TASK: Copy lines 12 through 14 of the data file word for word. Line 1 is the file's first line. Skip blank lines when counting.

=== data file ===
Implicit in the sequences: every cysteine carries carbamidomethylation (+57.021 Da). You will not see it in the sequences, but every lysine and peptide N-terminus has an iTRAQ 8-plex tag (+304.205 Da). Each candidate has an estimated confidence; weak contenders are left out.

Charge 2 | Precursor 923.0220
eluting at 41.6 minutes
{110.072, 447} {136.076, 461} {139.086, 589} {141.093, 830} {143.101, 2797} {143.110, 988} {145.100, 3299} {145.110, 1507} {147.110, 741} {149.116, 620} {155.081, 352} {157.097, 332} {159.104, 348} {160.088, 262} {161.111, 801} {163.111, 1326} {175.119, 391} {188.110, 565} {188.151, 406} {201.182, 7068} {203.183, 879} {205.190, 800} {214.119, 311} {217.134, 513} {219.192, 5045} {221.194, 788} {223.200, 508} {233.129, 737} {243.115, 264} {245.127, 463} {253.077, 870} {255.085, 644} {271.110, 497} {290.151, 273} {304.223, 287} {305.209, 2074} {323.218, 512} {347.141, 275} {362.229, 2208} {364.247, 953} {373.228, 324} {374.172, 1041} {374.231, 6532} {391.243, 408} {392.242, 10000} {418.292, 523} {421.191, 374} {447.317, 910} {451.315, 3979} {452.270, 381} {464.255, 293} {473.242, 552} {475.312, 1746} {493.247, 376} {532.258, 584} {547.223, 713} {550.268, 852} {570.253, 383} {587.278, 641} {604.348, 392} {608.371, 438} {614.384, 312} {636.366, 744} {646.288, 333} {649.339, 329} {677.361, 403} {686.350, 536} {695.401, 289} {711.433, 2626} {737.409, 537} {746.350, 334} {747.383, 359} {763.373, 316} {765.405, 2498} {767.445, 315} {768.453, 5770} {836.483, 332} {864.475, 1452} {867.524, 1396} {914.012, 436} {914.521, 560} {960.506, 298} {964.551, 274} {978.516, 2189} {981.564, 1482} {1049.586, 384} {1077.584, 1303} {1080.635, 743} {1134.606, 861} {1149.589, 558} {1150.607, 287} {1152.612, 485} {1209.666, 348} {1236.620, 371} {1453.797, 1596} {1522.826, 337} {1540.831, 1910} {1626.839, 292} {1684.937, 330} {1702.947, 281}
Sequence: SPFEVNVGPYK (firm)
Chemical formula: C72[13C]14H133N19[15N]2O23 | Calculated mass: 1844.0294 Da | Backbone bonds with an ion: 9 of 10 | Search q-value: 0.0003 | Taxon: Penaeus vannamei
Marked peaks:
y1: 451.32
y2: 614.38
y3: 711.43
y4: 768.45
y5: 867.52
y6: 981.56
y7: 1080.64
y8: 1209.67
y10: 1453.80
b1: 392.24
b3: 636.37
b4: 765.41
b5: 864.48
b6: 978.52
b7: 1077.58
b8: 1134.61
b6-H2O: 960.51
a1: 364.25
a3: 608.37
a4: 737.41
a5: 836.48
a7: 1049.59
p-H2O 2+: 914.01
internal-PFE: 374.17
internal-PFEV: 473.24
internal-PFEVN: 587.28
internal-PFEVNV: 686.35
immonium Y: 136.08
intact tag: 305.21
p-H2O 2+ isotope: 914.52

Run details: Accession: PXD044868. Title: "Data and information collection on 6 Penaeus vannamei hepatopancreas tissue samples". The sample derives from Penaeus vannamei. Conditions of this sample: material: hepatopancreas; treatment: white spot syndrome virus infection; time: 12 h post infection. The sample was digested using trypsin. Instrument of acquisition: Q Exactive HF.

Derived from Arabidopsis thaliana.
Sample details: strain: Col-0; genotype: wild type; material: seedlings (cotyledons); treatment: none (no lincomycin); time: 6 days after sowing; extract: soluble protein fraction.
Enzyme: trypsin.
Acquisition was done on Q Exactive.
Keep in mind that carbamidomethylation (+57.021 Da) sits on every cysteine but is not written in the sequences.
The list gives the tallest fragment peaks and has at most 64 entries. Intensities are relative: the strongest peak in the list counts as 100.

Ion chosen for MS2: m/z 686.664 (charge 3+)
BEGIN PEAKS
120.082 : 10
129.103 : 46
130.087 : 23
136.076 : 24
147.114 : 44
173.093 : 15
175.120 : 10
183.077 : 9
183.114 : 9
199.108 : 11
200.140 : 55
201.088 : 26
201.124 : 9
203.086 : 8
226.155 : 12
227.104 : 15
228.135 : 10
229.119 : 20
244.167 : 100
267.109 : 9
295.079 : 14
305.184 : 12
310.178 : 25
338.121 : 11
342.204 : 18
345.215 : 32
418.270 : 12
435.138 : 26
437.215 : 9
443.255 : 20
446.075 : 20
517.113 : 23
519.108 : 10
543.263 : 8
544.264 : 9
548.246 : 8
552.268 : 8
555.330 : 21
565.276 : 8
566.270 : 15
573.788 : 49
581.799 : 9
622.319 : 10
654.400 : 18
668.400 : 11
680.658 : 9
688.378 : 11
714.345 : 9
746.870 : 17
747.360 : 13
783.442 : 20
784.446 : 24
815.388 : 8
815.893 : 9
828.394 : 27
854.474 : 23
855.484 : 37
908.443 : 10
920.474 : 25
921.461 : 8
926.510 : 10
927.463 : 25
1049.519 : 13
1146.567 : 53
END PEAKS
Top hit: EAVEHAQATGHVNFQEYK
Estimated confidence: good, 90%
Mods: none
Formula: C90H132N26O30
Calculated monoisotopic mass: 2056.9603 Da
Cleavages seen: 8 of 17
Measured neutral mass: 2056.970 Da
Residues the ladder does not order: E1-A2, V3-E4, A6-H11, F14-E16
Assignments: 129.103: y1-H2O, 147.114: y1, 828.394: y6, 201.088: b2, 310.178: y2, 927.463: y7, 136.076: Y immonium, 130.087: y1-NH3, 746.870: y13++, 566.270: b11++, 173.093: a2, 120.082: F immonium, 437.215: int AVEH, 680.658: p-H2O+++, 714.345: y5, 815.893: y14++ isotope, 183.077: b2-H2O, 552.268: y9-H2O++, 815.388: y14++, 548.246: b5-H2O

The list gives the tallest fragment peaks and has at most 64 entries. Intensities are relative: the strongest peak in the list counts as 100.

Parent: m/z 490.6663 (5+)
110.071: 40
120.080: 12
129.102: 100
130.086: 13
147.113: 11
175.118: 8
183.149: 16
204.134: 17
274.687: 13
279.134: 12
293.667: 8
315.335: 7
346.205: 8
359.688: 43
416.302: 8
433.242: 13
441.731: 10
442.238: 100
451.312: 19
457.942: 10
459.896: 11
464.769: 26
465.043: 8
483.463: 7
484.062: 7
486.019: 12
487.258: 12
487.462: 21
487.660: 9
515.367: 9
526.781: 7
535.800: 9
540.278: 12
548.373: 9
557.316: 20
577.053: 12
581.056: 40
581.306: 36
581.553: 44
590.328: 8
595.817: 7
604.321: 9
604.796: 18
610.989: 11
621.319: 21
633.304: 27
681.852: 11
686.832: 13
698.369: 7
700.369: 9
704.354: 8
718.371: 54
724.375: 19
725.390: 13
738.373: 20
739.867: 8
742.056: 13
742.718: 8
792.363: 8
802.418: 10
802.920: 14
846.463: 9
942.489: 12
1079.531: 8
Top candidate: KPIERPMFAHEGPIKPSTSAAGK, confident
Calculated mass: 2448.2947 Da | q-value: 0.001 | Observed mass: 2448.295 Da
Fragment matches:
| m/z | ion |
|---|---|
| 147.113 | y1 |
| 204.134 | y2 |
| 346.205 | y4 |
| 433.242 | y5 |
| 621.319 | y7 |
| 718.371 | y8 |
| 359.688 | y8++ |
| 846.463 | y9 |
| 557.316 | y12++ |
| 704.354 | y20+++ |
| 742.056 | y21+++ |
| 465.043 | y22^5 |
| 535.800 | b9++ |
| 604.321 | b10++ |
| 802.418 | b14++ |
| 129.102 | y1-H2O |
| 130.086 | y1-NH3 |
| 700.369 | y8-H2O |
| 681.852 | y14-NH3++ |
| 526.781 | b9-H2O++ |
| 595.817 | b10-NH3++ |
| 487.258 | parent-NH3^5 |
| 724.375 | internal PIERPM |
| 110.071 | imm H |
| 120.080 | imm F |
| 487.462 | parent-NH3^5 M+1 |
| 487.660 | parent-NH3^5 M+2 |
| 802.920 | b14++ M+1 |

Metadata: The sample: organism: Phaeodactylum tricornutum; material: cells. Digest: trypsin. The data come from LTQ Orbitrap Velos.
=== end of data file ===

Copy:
y5: 867.52
y6: 981.56
y7: 1080.64